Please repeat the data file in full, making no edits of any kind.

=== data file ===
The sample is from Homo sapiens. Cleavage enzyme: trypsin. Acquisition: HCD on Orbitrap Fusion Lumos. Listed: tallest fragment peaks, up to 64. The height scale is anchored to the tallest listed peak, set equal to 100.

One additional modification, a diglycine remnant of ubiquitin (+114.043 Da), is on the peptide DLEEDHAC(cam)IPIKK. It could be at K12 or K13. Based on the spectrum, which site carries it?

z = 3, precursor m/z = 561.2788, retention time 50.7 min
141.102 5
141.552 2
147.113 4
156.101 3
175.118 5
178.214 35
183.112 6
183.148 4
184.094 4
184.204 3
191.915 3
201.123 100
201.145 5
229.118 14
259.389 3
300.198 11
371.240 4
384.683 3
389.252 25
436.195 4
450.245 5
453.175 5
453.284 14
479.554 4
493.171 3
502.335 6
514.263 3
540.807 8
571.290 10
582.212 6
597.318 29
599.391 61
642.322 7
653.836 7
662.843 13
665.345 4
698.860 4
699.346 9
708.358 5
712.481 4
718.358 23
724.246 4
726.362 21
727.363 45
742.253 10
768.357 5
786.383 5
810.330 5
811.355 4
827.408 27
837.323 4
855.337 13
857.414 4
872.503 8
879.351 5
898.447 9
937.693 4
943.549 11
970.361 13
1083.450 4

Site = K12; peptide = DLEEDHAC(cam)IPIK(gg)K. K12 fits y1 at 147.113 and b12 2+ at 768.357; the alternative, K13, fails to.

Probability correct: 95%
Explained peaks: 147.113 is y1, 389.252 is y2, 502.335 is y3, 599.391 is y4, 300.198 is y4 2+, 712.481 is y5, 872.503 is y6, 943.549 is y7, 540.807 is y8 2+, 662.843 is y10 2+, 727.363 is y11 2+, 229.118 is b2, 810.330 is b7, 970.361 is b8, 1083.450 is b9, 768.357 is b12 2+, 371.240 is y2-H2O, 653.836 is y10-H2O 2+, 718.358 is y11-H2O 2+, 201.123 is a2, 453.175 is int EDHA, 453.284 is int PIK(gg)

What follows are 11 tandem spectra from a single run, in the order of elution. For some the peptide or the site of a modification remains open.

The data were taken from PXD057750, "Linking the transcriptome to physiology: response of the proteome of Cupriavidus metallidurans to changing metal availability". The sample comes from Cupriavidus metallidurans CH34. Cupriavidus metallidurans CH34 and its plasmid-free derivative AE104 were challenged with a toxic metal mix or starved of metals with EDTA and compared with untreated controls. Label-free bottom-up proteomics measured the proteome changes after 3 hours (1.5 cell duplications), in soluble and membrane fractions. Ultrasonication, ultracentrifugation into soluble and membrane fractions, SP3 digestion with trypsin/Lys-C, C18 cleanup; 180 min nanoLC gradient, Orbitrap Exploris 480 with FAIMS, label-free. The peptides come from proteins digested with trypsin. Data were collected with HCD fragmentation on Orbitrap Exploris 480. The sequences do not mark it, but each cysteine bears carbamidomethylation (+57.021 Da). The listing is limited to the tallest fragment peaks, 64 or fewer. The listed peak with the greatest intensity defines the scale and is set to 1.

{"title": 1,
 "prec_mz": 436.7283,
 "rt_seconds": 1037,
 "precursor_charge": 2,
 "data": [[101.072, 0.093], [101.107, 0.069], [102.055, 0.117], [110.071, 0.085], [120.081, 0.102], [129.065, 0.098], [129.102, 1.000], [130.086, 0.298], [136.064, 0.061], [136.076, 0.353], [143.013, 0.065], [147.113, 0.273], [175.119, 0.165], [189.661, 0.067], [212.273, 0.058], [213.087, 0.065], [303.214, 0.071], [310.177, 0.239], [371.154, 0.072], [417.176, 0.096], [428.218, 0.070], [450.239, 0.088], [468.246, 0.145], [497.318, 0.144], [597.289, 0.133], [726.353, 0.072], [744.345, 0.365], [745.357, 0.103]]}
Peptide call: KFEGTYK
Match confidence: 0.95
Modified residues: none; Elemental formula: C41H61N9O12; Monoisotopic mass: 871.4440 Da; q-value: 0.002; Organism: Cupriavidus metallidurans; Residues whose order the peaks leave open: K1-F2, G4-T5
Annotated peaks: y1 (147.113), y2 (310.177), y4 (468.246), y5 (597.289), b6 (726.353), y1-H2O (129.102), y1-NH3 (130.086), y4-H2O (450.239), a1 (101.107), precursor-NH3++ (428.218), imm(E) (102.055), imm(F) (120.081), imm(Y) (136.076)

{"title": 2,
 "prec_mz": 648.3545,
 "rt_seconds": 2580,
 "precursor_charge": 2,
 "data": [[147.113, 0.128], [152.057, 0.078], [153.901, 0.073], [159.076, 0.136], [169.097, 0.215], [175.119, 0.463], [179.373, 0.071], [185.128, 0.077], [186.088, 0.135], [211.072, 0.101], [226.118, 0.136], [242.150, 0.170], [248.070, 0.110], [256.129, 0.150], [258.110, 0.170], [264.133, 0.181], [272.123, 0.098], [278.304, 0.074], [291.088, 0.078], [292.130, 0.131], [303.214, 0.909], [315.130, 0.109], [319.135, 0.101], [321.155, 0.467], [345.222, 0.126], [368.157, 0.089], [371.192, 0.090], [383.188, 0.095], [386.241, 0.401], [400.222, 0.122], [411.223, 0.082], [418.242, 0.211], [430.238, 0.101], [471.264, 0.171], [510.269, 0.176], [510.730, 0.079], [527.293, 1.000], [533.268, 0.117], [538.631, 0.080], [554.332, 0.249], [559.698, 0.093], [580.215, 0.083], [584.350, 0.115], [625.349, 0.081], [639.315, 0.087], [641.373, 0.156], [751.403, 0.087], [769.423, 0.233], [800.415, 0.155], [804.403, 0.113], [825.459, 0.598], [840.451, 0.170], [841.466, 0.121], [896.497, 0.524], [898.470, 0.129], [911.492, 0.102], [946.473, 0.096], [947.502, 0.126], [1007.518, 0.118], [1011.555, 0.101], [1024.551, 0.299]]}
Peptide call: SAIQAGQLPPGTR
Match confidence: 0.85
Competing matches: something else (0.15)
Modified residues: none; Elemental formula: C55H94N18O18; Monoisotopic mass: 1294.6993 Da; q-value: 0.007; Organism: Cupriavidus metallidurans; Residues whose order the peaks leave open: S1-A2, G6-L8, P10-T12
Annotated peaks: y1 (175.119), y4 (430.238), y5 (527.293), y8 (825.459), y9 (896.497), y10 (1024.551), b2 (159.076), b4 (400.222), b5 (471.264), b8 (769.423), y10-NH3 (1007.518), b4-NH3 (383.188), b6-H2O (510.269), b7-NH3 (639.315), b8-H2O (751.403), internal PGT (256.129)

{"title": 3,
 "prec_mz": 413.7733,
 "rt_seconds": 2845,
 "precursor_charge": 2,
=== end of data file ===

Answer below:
The sample is from Homo sapiens. Cleavage enzyme: trypsin. Acquisition: HCD on Orbitrap Fusion Lumos. Listed: tallest fragment peaks, up to 64. The height scale is anchored to the tallest listed peak, set equal to 100.

One additional modification, a diglycine remnant of ubiquitin (+114.043 Da), is on the peptide DLEEDHAC(cam)IPIKK. It could be at K12 or K13. Based on the spectrum, which site carries it?

z = 3, precursor m/z = 561.2788, retention time 50.7 min
141.102 5
141.552 2
147.113 4
156.101 3
175.118 5
178.214 35
183.112 6
183.148 4
184.094 4
184.204 3
191.915 3
201.123 100
201.145 5
229.118 14
259.389 3
300.198 11
371.240 4
384.683 3
389.252 25
436.195 4
450.245 5
453.175 5
453.284 14
479.554 4
493.171 3
502.335 6
514.263 3
540.807 8
571.290 10
582.212 6
597.318 29
599.391 61
642.322 7
653.836 7
662.843 13
665.345 4
698.860 4
699.346 9
708.358 5
712.481 4
718.358 23
724.246 4
726.362 21
727.363 45
742.253 10
768.357 5
786.383 5
810.330 5
811.355 4
827.408 27
837.323 4
855.337 13
857.414 4
872.503 8
879.351 5
898.447 9
937.693 4
943.549 11
970.361 13
1083.450 4

Site = K12; peptide = DLEEDHAC(cam)IPIK(gg)K. K12 fits y1 at 147.113 and b12 2+ at 768.357; the alternative, K13, fails to.

Probability correct: 95%
Explained peaks: 147.113 is y1, 389.252 is y2, 502.335 is y3, 599.391 is y4, 300.198 is y4 2+, 712.481 is y5, 872.503 is y6, 943.549 is y7, 540.807 is y8 2+, 662.843 is y10 2+, 727.363 is y11 2+, 229.118 is b2, 810.330 is b7, 970.361 is b8, 1083.450 is b9, 768.357 is b12 2+, 371.240 is y2-H2O, 653.836 is y10-H2O 2+, 718.358 is y11-H2O 2+, 201.123 is a2, 453.175 is int EDHA, 453.284 is int PIK(gg)

What follows are 11 tandem spectra from a single run, in the order of elution. For some the peptide or the site of a modification remains open.

The data were taken from PXD057750, "Linking the transcriptome to physiology: response of the proteome of Cupriavidus metallidurans to changing metal availability". The sample comes from Cupriavidus metallidurans CH34. Cupriavidus metallidurans CH34 and its plasmid-free derivative AE104 were challenged with a toxic metal mix or starved of metals with EDTA and compared with untreated controls. Label-free bottom-up proteomics measured the proteome changes after 3 hours (1.5 cell duplications), in soluble and membrane fractions. Ultrasonication, ultracentrifugation into soluble and membrane fractions, SP3 digestion with trypsin/Lys-C, C18 cleanup; 180 min nanoLC gradient, Orbitrap Exploris 480 with FAIMS, label-free. The peptides come from proteins digested with trypsin. Data were collected with HCD fragmentation on Orbitrap Exploris 480. The sequences do not mark it, but each cysteine bears carbamidomethylation (+57.021 Da). The listing is limited to the tallest fragment peaks, 64 or fewer. The listed peak with the greatest intensity defines the scale and is set to 1.

{"title": 1,
 "prec_mz": 436.7283,
 "rt_seconds": 1037,
 "precursor_charge": 2,
 "data": [[101.072, 0.093], [101.107, 0.069], [102.055, 0.117], [110.071, 0.085], [120.081, 0.102], [129.065, 0.098], [129.102, 1.000], [130.086, 0.298], [136.064, 0.061], [136.076, 0.353], [143.013, 0.065], [147.113, 0.273], [175.119, 0.165], [189.661, 0.067], [212.273, 0.058], [213.087, 0.065], [303.214, 0.071], [310.177, 0.239], [371.154, 0.072], [417.176, 0.096], [428.218, 0.070], [450.239, 0.088], [468.246, 0.145], [497.318, 0.144], [597.289, 0.133], [726.353, 0.072], [744.345, 0.365], [745.357, 0.103]]}
Peptide call: KFEGTYK
Match confidence: 0.95
Modified residues: none; Elemental formula: C41H61N9O12; Monoisotopic mass: 871.4440 Da; q-value: 0.002; Organism: Cupriavidus metallidurans; Residues whose order the peaks leave open: K1-F2, G4-T5
Annotated peaks: y1 (147.113), y2 (310.177), y4 (468.246), y5 (597.289), b6 (726.353), y1-H2O (129.102), y1-NH3 (130.086), y4-H2O (450.239), a1 (101.107), precursor-NH3++ (428.218), imm(E) (102.055), imm(F) (120.081), imm(Y) (136.076)

{"title": 2,
 "prec_mz": 648.3545,
 "rt_seconds": 2580,
 "precursor_charge": 2,
 "data": [[147.113, 0.128], [152.057, 0.078], [153.901, 0.073], [159.076, 0.136], [169.097, 0.215], [175.119, 0.463], [179.373, 0.071], [185.128, 0.077], [186.088, 0.135], [211.072, 0.101], [226.118, 0.136], [242.150, 0.170], [248.070, 0.110], [256.129, 0.150], [258.110, 0.170], [264.133, 0.181], [272.123, 0.098], [278.304, 0.074], [291.088, 0.078], [292.130, 0.131], [303.214, 0.909], [315.130, 0.109], [319.135, 0.101], [321.155, 0.467], [345.222, 0.126], [368.157, 0.089], [371.192, 0.090], [383.188, 0.095], [386.241, 0.401], [400.222, 0.122], [411.223, 0.082], [418.242, 0.211], [430.238, 0.101], [471.264, 0.171], [510.269, 0.176], [510.730, 0.079], [527.293, 1.000], [533.268, 0.117], [538.631, 0.080], [554.332, 0.249], [559.698, 0.093], [580.215, 0.083], [584.350, 0.115], [625.349, 0.081], [639.315, 0.087], [641.373, 0.156], [751.403, 0.087], [769.423, 0.233], [800.415, 0.155], [804.403, 0.113], [825.459, 0.598], [840.451, 0.170], [841.466, 0.121], [896.497, 0.524], [898.470, 0.129], [911.492, 0.102], [946.473, 0.096], [947.502, 0.126], [1007.518, 0.118], [1011.555, 0.101], [1024.551, 0.299]]}
Peptide call: SAIQAGQLPPGTR
Match confidence: 0.85
Competing matches: something else (0.15)
Modified residues: none; Elemental formula: C55H94N18O18; Monoisotopic mass: 1294.6993 Da; q-value: 0.007; Organism: Cupriavidus metallidurans; Residues whose order the peaks leave open: S1-A2, G6-L8, P10-T12
Annotated peaks: y1 (175.119), y4 (430.238), y5 (527.293), y8 (825.459), y9 (896.497), y10 (1024.551), b2 (159.076), b4 (400.222), b5 (471.264), b8 (769.423), y10-NH3 (1007.518), b4-NH3 (383.188), b6-H2O (510.269), b7-NH3 (639.315), b8-H2O (751.403), internal PGT (256.129)

{"title": 3,
 "prec_mz": 413.7733,
 "rt_seconds": 2845,
 "precursor_charge": 2,